In recent weeks, dictators across the Middle East and North Africa must have been afflicted with a severe case of agoraphobia ― the morbid fear of open spaces. After all, the groundswell of antigovernment protests have all occurred in squares ― Tunis’ Nov. 7 Square, Cairo’s Tahrir Square and, more recently, Tripoli’s Green Square.
By far, Libya’s experience has been the most tragic. On Tuesday, Colonel Muammar Gaddafi, the country’s embattled leader, cut a bizarre figure as he gripped an umbrella in the rain, declaring that he would fight the rebels to ‘the last bullet’. His defiance is testament to an unwritten law: The more defiant the dictator, the more detached he is from reality; the more detached he is, the more likely his fall. The writing is already on the wall for Gaddafi and his goons. Many of his own soldiers have mutinied, scores of his diplomats have resigned, while parts of the east of the country is now under rebel control.
But the worry is that unlike in Egypt, where opposition elements could plausibly take over following the departure of President Hosni Mubarak, no such option seems available in Libya. Gaddafi, who practiced scorched-earth politics, crushed much of the country’s opposition in his 42 years in power.
So what will happen should his regime collapse, as it is more than likely to? The worst-case scenario is a descent into total chaos. Another, only slightly worse, alternative is a stalemated civil war between Gaddafi-controlled Tripolitania in the west and Cyrenaica in the east.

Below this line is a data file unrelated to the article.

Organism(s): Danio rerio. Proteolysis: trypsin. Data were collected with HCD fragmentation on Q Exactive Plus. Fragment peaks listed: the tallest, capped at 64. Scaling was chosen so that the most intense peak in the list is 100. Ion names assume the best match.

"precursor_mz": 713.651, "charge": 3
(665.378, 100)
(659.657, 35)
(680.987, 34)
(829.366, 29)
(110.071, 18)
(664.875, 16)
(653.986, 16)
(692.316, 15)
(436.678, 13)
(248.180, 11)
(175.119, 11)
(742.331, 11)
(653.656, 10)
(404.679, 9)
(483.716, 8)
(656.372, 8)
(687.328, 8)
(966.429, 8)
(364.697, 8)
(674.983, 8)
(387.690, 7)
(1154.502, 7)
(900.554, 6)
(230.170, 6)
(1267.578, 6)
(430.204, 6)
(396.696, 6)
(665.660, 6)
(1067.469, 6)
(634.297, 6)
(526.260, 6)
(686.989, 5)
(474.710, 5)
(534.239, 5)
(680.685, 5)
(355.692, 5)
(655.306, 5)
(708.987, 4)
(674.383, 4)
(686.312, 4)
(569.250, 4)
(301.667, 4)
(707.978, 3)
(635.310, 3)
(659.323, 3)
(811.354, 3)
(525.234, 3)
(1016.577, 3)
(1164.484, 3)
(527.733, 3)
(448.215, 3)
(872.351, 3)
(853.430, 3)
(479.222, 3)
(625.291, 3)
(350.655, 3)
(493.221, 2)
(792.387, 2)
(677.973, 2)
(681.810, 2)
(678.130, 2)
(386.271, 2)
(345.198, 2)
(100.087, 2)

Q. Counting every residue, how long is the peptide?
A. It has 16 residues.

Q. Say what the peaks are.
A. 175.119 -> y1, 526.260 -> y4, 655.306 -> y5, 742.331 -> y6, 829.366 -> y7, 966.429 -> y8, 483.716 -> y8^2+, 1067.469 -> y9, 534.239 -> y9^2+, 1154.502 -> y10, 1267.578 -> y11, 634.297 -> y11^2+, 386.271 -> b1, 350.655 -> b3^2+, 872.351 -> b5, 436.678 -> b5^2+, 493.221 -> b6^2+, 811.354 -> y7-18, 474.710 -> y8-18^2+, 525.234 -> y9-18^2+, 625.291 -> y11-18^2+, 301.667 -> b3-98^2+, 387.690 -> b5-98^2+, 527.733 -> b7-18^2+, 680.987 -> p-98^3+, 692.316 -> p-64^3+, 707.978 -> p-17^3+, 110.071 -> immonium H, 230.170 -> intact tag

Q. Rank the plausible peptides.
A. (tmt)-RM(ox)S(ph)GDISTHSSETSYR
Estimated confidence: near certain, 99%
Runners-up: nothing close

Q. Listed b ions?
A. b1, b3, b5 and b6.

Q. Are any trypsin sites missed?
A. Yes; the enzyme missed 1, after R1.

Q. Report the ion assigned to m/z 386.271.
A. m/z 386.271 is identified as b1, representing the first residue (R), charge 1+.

For years, countries in the region have shared some common denominators: a dearth of jobs, falling incomes and an abject lack of political accountability. No wonder, in recent days, protesters in Libya have raised the tricolor flag of King Idriss, who was deposed by Gaddafi in 1969. This expressed a yearning for the Libya of old, when people were hopeful.
What is unfolding in the region is momentous. Even the harshest critics of former U.S. President George W. Bush would concede that his much-touted “democratic tsunami” in the Arab world is now occurring, albeit spontaneously rather than by design. This, however, does not mean that all the dominoes are set to fall. Bahrain and Saudi Arabia, for example, have adopted rearguard strategies comprising dialogue, handouts and reform. One cannot be sure the region will see the same sweeping change that Eastern Europe experienced in the early 1990s, when more or less stable governments succeeded bankrupt communist regimes. The Middle East and North Africa are not Eastern Europe. The consequences of the recent upheavals in the region will take years, perhaps decades, to unfold.